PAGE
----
The Without a Doubt column Bishop Thomas J. Tobin of Providence wrote in response to the president’s speech in Tuscon is a good example of how driven certain bishops are to make the Catholic Church a one-issue church. Bishop Tobin somehow used Obama’s Tuscon speech – “his best moment as president” – as an opportunity to write that he is “the most pro-abortion president” ever. He writes that “abortion policy is the prism through which I view everything this president says and does.”
He is not the only bishop to use this “prism” – a viewpoint that is out of step with the Vatican’s.
Pope Benedict XVI pressed Obama on the importance of the abortion issue when they met in 2009, and afterward his spokesman noted that Obama said he is committed to reducing abortions. But the pope and Obama also discussed immigration, religious tolerance, the Middle East and other issues. I don’t think they could have had much of a talk if the pope used Bishop Tobin’s standard and judged each issue through the “prism” of the president’s support for abortion rights.
When a Vatican spokesman praised Obama’s Cairo speech, he didn’t view it through the “prism” of abortion. Nor did the Vatican use the “prism” of abortion when it said in a statement that Obama deserved the Nobel Peace Prize for his support for nuclear disarmament and international peace. To do otherwise would lack common sense.
The Times‘ music critic, Anthony Tommasini, as many undoubtedly know, has been embarked over the past two weeks in a quixotic, but intriguing effort to select the ten greatest classical music composers. He has announced his Oscar choices here. Along the way Tommasini has made a number of insightful comments, in articles, videos, and blog posts, on the composers he has considered. Interestingly, he suggests that it would have been easier to name the top five or the top twenty than to struggle with the limitations of ten.
It will come as no surprise that Bach tops the list. Tommasini writes:
My top spot goes to Bach, for his matchless combination of masterly musical engineering (as one reader put it) and profound expressivity. Since writing about Bach in the first article of this series I have been thinking more about the perception that he was considered old-fashioned in his day. Haydn was 18 when Bach died, in 1750, and Classicism was stirring. Bach was surely aware of the new trends. Yet he reacted by digging deeper into his way of doing things. In his austerely beautiful “Art of Fugue,” left incomplete at his death, Bach reduced complex counterpoint to its bare essentials, not even indicating the instrument (or instruments) for which these works were composed.
On his own terms he could be plenty modern. Though Bach never wrote an opera, he demonstrated visceral flair for drama in his sacred choral works, as in the crowd scenes in the Passions where people cry out with chilling vehemence for Jesus to be crucified. In keyboard works like the Chromatic Fantasy and Fugue, Bach anticipated the rhapsodic Romantic fervor of Liszt, even Rachmaninoff. And as I tried to show in the first video for this project, through his chorales alone Bach explored the far reaches of tonal harmony.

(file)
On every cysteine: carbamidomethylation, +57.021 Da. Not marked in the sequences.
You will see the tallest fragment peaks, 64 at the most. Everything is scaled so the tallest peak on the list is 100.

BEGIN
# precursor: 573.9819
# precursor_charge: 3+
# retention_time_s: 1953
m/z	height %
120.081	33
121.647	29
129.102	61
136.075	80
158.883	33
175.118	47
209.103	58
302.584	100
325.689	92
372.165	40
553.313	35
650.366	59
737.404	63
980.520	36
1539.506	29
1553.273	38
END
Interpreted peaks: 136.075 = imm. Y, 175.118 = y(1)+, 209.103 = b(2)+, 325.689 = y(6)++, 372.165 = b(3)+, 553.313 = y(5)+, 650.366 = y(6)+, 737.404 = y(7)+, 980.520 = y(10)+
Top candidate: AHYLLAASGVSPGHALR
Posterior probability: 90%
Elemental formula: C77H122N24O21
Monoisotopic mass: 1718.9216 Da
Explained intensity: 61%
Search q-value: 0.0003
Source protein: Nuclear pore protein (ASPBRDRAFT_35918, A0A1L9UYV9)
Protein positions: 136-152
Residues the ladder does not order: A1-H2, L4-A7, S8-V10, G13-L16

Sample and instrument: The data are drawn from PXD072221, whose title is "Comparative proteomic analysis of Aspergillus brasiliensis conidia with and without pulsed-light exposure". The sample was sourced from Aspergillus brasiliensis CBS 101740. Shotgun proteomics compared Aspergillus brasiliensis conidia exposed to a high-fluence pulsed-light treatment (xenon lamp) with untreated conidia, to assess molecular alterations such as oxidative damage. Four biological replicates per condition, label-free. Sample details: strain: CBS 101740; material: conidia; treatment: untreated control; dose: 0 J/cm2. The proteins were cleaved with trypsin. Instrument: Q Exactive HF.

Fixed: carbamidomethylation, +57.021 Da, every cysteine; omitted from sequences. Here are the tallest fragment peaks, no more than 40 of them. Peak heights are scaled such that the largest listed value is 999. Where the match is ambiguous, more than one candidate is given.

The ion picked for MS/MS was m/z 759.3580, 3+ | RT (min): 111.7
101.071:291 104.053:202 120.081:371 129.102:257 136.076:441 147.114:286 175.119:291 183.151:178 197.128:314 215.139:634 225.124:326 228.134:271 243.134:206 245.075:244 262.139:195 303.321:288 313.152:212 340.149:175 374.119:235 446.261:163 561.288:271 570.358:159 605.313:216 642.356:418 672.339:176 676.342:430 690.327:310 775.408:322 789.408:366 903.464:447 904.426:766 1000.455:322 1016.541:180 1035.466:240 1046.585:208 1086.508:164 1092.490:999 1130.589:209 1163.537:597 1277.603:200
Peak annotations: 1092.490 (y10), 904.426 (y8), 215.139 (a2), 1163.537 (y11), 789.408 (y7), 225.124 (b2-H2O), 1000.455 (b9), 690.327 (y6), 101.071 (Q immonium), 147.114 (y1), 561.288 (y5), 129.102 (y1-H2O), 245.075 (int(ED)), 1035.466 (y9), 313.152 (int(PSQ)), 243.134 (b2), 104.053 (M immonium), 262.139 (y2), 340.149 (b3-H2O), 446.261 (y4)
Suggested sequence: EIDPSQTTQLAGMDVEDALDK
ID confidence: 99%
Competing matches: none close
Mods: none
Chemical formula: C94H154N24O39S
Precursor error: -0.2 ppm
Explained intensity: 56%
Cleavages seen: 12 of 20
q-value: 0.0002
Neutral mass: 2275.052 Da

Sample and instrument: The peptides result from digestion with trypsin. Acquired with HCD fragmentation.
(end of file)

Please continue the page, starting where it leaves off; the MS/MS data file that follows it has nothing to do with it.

To my considerable delight Giuseppe Verdi ranked eighth on the list. and, of all the comments that I read, here is the one that most warmed my Italianate heart:
Verdi should not be blamed for his own popularity nor tainted by the excessive devotion of the most fanatical opera buffs. Those who dispute the sophistication of his craft don’t know what they’re talking about.
Let me defer to a rather authoritative voice, that of Stravinsky. In his book “Poetics of Music,” Stravinsky challenges the assertion that the early Verdi works, steeped in the traditions of Italian opera and thick with oom-pah-pah arias, are somehow negligible, and that only with the more experimental operas of his later years did Verdi reach his potential.
“I know that I am going counter to the general opinion that sees Verdi’s best work in the deterioration of the genius that gave us ‘Rigoletto,’ ‘Il Trovatore,’ ‘Aida’ and ‘La Traviata,’ ” Stravinsky wrote. But, he added, “I maintain that there is more substance and true invention in the aria ‘La donna è mobile,’ for example, in which this elite saw nothing but deplorable facility, than in the rhetoric and vociferations of the ‘Ring.’ ”
I disagree with Stravinsky about Wagner’s “Ring” cycle. But the elite he was referring to were his fellow composers, and Stravinsky’s astute defense of Verdi shook up contemporary music circles.
John Allen has a fascinating interview that begins:
Fascinating characters have always populated the landscape of Jewish-Catholic relations, but even in that milieu it’s tough to find a more intriguing personality these days than Joseph Weiler. A South-African born legal scholar and the son of a Latvian rabbi, Weiler is considered a leading expert on European constitutional law. From his perch at the NYU Law School, of all places, he edits the ultra-prestigious European Journal of International Law, and it would be easier to list the elite European universities from which he doesn’t hold honorary doctorates.
Weiler is living proof that a rock-solid sense of one’s own identity can fuel a remarkable capacity to defy the expectations of others.